8 Badass Young Women You Definitely Need to Know in 2015

8 Badass Young Women You Definitely Need to Know in 2015

Twenty-first century female leadership has largely become synonymous with a stock collection of prominent figures here in the U.S.: Hillary Clinton, Oprah, Gloria Steinem and Ruth Bader Ginsburg are in that canon. While they're undeniably worthy of praise, plenty of young female movers and shakers are following in their footsteps. 

Here are just a few badass women doing incredible things in the U.S. and around the world, who you may not have heard of yet, but should definitely know. 

Tima Shomali

Jordan is a conservative country, especially when it comes to women's issues. Yet the most popular Jordanian web show, FemaleShow, is hosted by a woman and attracts 25 million viewers, according to Women in the World.

"In the Arab world, we have a lot of censorship," the show's host, Tima Shomali, said at the sixth annual Women in Women in the World summit in April. "On all TV channels, there are limitations, rules. YouTube and online, it gives you space to talk about what you want."

Shomali, who was named one of the 100 most powerful Arabs under 40 in the world and "the Tina Fey of the Arab world," certainly talks about what she wants, including issues like sex, dating and sexual harassment.

She has been deemed the "first female comedian" in Jordan. But thanks to her trailblazing efforts, she likely won't be the last.

Elizabeth Holmes

That Elizabeth Holmes recently became the youngest self-made billionaire to make the Forbes 2015 Female Billionaire List at age 31 is impressive. What's arguably even more impressive, though, is how she did it: Her company, Theranos, developed a quicker, more convenient and less expensive blood testing technology — an affordable medical solution with the potential to save lives. Holmes' success proves that it's possible to achieve power and success by doing good for others.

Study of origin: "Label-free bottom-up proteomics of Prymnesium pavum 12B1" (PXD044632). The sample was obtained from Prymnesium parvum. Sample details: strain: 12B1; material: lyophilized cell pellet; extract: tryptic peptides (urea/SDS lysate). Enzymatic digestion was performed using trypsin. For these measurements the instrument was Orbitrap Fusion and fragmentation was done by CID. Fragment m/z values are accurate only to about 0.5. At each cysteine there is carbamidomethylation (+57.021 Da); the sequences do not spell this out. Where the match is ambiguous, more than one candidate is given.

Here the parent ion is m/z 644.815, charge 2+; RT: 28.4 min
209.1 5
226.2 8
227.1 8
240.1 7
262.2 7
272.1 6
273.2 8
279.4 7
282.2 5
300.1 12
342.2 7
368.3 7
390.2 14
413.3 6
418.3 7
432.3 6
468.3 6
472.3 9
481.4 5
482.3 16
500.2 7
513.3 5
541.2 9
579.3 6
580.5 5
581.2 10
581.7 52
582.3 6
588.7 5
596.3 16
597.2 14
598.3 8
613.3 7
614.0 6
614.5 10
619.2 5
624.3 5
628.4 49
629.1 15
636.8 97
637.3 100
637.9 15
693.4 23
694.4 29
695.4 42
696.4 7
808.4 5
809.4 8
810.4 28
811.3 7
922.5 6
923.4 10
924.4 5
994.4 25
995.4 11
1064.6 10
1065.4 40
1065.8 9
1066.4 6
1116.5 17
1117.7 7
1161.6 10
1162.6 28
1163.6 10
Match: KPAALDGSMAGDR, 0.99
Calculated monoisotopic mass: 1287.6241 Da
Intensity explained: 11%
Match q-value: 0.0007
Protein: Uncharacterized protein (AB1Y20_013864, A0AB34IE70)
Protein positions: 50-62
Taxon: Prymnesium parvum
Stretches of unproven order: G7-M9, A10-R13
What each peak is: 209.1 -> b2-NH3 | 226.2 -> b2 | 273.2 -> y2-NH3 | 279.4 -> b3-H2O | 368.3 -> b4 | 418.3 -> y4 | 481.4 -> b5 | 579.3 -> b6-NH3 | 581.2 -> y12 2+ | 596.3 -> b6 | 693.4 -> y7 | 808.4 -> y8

Kavita M. Shukla

Can a piece of paper revolutionize the way we eat and even curb food insecurity? Kavita M. Shukla believes her special sheets, known as "FreshPaper," can do just that. 

The potential of Shukla's invention — which she happened to create as a teenager — is astonishing: A quarter of the world's food supply is lost to spoilage, while 1.6 billion people live without access to refrigeration, Shukla said in a TEDxManhattan talk. FreshPaper, a five-inch square sheet of paper infused with edible ingredients, keeps produce fresh for up to four times longer than has been previously possible, according to the Daily Beast. Dubbed the "dryer sheet of produce," one simply has to place the paper on produce and it inhibits bacterial and fungal growth, which extends the life of quickly perishable produce, the Washington Post reported in 2012.

Caroline Rothstein 

"Fat is not a feeling," Rothstein notably states in her viral video of the same name. "When I feel fat, I know that means I'm feeling something else and it's worth figuring out what that is." 

Rothstein's advocacy on body image and eating disorders goes beyond this single video. The writer, spoken-word poet and president of the board of directors for Mental Fitness Inc., created an entire series of videos about body empowerment. 

"My hope is that through empowering others to honor their truths and love their own bodies," Rothstein told Mic in February, "it will bring them closer not only to respecting themselves but also respecting everyone else they know and meet." 

Behnaz Shafiei